Efforts to preserve the existing appearance of Jessup Avenue at this time are particularly important in light of the impending establishment of a National Register listed Historic District for the Village of Quogue. Jessup Avenue and the Village Green are in the center of the proposed Historic District, and the Village Green itself is designated as a “contributing property.” While the establishment of the Historic District will impose no legal restrictions whatsoever on the ability of owners of property to alter or even demolish their homes, we believe the existence of the District will serve as an incentive to property owners to maintain and restore their historic properties. The Village government would be setting an unfortunate precedent if it were to proceed with a plan that would result in a fundamental change in the appearance of an area that is in the heart of the Historic District.

Jessup Avenue, looking north from Quogue Street, c. 1930
Jessup Avenue, looking north from Quogue Street, c. 1930

We are pleased that the Mayor has acknowledged the concerns expressed by many Village residents and has set forth the problems that the proposed plan sought to address. We believe it would allay concerns and promote a positive outcome if the Mayor and Trustees created an advisory committee with representatives from the Historical Society and other community organizations as well as individual concerned residents (as was done with respect to the Historic District project) that would be part of the process as various options are considered going forward. Members of the community have a number of good, constructive ideas as to how to address the perceived problems without destroying the historic appearance of Jessup Avenue. We would be happy to work with the Mayor and Trustees on the formation of such a committee. We also think a public meeting to air residents’ views would go a long way to achieving a plan agreeable to all.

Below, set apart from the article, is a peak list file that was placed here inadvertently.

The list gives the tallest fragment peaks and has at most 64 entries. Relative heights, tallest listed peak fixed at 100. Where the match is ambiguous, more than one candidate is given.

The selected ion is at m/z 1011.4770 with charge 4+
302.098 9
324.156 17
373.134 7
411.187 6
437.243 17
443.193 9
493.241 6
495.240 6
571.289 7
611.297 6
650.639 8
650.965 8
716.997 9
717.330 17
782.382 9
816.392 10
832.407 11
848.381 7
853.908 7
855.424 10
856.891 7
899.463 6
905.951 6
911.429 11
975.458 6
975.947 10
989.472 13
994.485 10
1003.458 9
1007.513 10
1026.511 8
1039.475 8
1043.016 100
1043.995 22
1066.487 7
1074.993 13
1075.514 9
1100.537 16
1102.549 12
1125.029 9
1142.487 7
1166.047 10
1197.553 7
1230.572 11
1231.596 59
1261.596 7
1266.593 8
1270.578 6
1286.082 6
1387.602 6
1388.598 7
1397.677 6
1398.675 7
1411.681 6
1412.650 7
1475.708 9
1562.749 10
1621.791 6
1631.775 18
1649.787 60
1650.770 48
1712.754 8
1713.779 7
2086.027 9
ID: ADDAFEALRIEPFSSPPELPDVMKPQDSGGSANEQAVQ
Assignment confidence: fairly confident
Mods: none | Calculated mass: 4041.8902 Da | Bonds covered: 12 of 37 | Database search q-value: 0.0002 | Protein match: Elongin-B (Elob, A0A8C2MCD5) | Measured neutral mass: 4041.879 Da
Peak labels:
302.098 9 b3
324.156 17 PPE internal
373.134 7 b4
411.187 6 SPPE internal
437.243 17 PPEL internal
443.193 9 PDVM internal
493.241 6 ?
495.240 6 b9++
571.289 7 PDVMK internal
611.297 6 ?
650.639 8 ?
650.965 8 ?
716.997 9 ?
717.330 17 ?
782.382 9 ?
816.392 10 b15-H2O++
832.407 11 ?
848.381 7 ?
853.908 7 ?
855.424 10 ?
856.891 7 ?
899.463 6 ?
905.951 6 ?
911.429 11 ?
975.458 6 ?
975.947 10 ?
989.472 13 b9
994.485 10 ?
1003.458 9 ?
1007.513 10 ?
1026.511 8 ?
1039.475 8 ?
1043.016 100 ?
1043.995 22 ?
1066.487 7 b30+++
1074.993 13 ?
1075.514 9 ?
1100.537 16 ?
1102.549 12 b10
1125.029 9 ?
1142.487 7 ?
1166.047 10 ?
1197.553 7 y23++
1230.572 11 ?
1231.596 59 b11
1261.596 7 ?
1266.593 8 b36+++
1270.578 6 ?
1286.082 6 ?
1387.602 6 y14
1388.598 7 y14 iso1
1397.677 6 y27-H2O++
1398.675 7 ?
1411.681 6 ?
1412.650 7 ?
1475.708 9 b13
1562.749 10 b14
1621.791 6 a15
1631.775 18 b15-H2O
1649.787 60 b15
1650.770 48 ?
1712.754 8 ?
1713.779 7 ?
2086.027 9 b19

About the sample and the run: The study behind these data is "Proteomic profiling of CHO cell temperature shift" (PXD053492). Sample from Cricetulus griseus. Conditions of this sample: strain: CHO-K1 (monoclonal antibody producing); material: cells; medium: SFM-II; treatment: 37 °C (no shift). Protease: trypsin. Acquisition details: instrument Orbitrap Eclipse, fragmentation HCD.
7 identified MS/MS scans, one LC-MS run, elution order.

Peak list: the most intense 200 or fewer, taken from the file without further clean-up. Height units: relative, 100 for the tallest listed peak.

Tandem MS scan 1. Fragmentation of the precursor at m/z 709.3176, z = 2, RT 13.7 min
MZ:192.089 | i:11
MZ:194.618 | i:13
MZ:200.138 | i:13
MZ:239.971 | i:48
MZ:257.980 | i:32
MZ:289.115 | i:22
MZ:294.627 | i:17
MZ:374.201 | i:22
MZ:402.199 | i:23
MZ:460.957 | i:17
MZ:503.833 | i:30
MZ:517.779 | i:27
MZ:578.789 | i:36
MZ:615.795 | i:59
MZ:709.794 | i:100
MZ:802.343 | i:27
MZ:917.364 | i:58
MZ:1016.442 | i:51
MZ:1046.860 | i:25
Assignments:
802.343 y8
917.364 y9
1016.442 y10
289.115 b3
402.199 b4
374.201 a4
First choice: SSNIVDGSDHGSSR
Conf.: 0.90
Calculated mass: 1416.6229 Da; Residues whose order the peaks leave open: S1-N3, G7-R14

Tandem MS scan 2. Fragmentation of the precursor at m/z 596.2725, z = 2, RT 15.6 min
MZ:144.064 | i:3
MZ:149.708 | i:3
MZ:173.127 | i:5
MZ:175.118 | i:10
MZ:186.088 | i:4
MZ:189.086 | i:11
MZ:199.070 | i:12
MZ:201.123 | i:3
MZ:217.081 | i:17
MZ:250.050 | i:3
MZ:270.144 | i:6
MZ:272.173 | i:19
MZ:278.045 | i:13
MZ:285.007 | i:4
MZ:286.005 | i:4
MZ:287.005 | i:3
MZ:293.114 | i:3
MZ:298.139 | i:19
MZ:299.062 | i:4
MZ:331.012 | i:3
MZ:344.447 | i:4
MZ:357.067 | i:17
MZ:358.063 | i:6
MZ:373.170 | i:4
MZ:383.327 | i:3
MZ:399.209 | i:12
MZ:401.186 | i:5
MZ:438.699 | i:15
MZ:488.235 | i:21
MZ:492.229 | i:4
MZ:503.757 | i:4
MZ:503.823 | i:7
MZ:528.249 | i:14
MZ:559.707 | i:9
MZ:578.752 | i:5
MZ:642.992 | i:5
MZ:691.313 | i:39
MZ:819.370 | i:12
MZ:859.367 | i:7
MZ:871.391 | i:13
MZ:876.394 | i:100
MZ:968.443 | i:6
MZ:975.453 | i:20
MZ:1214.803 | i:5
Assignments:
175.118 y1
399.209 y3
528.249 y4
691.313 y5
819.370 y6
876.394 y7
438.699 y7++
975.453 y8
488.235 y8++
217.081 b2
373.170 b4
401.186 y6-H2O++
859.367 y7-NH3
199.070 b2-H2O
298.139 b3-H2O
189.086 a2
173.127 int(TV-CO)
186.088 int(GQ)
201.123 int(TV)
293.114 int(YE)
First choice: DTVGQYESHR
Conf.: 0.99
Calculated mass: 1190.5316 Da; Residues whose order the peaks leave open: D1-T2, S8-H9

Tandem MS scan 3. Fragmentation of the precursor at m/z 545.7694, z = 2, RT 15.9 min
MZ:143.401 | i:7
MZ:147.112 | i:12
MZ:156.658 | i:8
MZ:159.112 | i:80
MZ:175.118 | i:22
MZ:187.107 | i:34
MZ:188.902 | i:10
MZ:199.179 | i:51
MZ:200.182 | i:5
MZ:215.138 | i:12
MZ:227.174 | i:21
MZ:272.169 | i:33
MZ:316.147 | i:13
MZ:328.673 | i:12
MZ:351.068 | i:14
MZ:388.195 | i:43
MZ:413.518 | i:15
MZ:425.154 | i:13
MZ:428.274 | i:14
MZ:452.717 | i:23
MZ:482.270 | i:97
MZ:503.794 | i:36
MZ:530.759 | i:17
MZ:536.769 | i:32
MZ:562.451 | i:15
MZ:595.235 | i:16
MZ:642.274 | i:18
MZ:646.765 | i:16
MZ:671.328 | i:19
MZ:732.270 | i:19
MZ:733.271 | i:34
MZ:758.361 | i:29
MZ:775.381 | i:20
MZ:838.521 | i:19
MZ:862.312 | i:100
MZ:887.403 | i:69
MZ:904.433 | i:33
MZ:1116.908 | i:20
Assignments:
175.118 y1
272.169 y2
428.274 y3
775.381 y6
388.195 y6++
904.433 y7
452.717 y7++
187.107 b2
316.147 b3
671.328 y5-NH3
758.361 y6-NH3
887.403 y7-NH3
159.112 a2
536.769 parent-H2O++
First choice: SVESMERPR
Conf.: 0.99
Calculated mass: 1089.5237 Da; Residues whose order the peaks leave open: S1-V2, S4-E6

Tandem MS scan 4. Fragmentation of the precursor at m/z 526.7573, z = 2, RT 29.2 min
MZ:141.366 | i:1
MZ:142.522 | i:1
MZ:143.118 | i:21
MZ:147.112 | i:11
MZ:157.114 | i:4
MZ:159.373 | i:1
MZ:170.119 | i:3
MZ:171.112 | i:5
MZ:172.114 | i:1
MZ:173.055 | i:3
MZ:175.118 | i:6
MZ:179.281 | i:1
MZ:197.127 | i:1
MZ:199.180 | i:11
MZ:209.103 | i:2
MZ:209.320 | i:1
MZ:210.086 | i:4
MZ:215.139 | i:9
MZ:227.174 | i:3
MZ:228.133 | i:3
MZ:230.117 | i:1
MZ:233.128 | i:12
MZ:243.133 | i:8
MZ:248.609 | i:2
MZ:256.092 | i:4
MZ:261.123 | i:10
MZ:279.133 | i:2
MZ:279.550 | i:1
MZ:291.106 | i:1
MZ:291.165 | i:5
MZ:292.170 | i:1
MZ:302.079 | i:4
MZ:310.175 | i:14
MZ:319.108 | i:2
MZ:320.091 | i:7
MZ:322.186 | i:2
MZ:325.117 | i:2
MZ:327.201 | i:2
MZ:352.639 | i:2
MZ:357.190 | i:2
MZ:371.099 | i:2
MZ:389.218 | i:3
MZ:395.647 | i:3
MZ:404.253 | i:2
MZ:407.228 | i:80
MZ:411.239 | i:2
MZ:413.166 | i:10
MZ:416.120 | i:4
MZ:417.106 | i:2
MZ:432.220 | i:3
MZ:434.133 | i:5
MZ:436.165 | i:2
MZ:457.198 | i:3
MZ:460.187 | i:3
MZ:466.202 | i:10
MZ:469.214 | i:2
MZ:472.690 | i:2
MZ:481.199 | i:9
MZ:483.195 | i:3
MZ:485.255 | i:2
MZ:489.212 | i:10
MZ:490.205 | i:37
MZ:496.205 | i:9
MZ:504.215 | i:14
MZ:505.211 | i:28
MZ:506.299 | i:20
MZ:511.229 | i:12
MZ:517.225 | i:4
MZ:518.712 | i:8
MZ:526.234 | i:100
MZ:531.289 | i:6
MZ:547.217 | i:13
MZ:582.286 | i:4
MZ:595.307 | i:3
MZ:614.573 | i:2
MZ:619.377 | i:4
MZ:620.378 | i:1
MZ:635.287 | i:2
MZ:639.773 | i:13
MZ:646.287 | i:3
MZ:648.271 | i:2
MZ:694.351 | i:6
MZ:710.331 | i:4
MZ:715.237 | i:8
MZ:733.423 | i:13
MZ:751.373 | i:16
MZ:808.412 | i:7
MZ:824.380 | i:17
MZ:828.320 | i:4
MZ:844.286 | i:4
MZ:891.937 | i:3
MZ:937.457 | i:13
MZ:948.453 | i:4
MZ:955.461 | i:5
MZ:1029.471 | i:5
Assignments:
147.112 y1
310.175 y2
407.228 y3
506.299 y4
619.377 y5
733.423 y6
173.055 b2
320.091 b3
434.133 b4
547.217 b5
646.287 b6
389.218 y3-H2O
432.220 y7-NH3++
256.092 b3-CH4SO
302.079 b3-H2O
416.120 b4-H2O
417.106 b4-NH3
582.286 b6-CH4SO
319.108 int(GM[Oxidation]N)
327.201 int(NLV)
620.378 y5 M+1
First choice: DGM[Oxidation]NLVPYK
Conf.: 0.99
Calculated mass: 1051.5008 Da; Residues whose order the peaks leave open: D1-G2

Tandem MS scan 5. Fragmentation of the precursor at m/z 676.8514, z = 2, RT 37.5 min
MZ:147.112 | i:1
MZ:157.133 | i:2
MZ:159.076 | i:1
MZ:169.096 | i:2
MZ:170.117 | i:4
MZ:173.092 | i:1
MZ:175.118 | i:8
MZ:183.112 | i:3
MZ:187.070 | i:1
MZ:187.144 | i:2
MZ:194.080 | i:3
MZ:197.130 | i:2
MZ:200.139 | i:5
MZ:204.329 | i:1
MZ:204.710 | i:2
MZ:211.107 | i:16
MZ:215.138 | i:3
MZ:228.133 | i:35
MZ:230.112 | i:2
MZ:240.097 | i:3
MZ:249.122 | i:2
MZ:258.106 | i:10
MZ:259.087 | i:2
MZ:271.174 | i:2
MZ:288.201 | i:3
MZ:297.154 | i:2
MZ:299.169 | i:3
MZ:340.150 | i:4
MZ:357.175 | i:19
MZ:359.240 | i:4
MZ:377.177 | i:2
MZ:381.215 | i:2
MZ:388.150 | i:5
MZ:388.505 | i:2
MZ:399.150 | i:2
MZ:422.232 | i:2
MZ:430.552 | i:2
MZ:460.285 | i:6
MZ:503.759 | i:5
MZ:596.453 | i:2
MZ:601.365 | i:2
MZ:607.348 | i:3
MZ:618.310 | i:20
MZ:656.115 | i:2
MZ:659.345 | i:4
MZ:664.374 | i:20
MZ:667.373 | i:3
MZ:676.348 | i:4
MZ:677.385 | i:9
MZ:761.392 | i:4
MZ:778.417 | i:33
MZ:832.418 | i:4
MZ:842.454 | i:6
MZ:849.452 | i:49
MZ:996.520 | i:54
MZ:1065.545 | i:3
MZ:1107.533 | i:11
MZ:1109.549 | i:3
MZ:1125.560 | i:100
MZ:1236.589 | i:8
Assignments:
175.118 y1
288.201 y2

Thank you for your consideration.
Very truly yours,
Chester Murray
Peter J. Rothenberg
Co-chairs
QUOGUE HISTORICAL SOCIETY
Documenting Quogue’s Historic Buildings and Sites
The Society maintains a growing file of photographs and information on the history of Quogue’s houses and other buildings and sites in the Village.
In 2012, the Society undertook an architectural assessment of two of the Village’s most historic houses – Antiquity, built in 1734, and the Weathervane, the original Jessup Homestead on Quogue Street. The scope of work comprised on-site investigation, photographic documentation, and preparation of schematic measured drawings of the first and second floor plans. The project added to the scholarship on Quogue’s – and Long Island’s – historic houses.
During summer 2013, with the help of an intern, the Society created a complete inventory of the Village’s 18th, 19th, and early 20th century structures and sites in preparation for its application to New York State for creation of a Historic District.